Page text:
By Maria Koshute
We have all heard the old adage, "You can't give what you don't have." If we are tired and worn down, it is very hard to fully give to those around us, and it is difficult to be fully present and joyful. However, in our fast-paced society, it's easy to forget the need to be still, the need to be silent, the need to be replenished. Sometimes we don't necessarily forget about this need, but we recognize it and we often feel guilty about it. Thanks to America's puritan roots, our culture continues to tell us that sitting still, resting, and leisure is a waste of precious time when we should be doing something "productive." But trying to exist on excessive amounts of caffeine and small amounts of sleep as we pack in as many activities as possible in one day isn't exactly a recipe for joy either. The tasks and responsibilities of each day can weigh us down to the point of exhaustion. Yet we refuse to slow down and to fill our weary and empty souls with even a moment of peace. So how do we find replenishment in the midst of our busy days?
1. Recognize and honor your need for replenishment
If you feel extra drained and worn down, stressed and downtrodden, acknowledge the state of your weariness. Don't just slough it off and try to power forward. The exhaustion will only multiply. The more overwhelmed you feel, the less you will be able to be truly present in your work, with your family and friends, and in your attempts to serve others. It's okay to need rest, in fact, it's completely normal. Do not ignore or downplay this. Honor this need.
2. Identify the things that make you feel most replenished
Is it a long walk on a beautiful nature trail? Is it a deep conversation with a dear friend over a glass of wine? Is it a massage or pedicure? Is it time for prayer and meditation? It might even be as simple as devoting one hour a day to not looking at any screens (iPhone, computer, television, etc.) and focusing on the present and being mindful of the simple gifts in front of you.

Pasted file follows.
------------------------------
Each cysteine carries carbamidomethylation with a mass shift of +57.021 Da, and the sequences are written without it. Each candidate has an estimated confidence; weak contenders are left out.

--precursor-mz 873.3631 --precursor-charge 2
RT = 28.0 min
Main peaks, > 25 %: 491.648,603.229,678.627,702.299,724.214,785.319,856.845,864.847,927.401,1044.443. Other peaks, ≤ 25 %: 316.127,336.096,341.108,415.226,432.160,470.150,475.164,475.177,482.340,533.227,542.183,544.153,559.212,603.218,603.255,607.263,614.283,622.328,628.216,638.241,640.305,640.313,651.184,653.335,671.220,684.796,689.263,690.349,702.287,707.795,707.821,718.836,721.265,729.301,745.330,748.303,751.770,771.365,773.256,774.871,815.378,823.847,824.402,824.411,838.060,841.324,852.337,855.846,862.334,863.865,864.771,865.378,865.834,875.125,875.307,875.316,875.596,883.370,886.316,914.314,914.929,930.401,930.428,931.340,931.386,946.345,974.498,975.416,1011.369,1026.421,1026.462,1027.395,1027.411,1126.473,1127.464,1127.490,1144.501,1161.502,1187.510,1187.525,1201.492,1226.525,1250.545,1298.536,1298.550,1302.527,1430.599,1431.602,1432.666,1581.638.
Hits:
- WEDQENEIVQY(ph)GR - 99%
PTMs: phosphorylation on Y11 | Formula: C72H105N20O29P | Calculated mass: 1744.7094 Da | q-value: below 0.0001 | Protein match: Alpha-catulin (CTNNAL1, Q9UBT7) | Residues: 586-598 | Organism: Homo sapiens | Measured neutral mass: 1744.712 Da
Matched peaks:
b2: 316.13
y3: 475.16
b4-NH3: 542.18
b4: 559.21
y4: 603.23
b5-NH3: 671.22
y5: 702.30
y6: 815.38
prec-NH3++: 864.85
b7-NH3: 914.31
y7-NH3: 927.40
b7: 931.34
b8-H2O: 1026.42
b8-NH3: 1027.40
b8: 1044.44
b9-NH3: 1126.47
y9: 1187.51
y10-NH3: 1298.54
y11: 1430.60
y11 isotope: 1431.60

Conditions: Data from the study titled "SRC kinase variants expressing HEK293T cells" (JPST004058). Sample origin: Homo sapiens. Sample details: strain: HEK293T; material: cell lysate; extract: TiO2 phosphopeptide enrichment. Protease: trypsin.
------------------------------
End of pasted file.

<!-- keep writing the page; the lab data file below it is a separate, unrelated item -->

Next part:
3. Reach out to others
Building in time for replenishment might mean asking others for their help. It might mean asking others for their time or their help to alleviate excessive commitments or asking friends for help with childcare. Asking for help doesn't signify weakness: it signifies that you recognize your limitations and gives others the opportunity to help you in ways that your friends and family may not have even known you needed. (I am happy to help my mommy friends watch their children when they need a much deserved evening out - single ladies, ask your mommy friends on a regular basis if you can do this for them! We tend to have a little more flexibility to do this. Moms can also swap childcare to help one another get a reprieve once in awhile. We need to be there for each other!) Moms can repay the favor in creative ways: for example, a homemade meal or leftovers is always very welcome "payment" from my friends for helping with their kids as is their willingness to help me move large items in their minivans when needed. Serving one another is what friendship and family is all about.
4. Don't be afraid to say “No”
Not every single party, event, or committee needs your help. It's okay to say no in an effort to leave more time in your life for replenishment. You don't need a fabulous excuse to appease them. Thank them for the invitation, and politely say, "I actually already have a commitment Wednesday night." Because you do: a commitment to yourself.
5. Intentionally plan your replenishment time in advance
If you are finding that you have "no time" for rest and relaxation, intentionally plan it into your schedule, whether it's 15 minutes of prayer time every morning, two walks a week, or some time on a Sunday afternoon playing the piano. Like many things in life, if you don't intentionally plan it, you won't make it a priority.
6. Savor the stillness
When you are able to "get away", whether you are on a long walk, reading a book in a comfy chair, or painting in your studio, try to allow your mind to settle. Try not to spend your time thinking of all the things you need to do when you are done. Instead, relish the opportunity to rest, and to simply be. Seek to enter a state of contemplation. As Josef Pieper says so eloquently, “The ultimate meaning of the active life is to make possible the happiness of contemplation.”
When we make daily replenishment a priority in our lives, we are able to restore a sense of wholeness to our hearts. Our daily cares and responsibilities can tear us into a hundred different pieces, spinning in a million different directions. Replenishment allows these pieces to find their center once more, so that tomorrow, with a whole heart and a peaceful mind, we can face the world.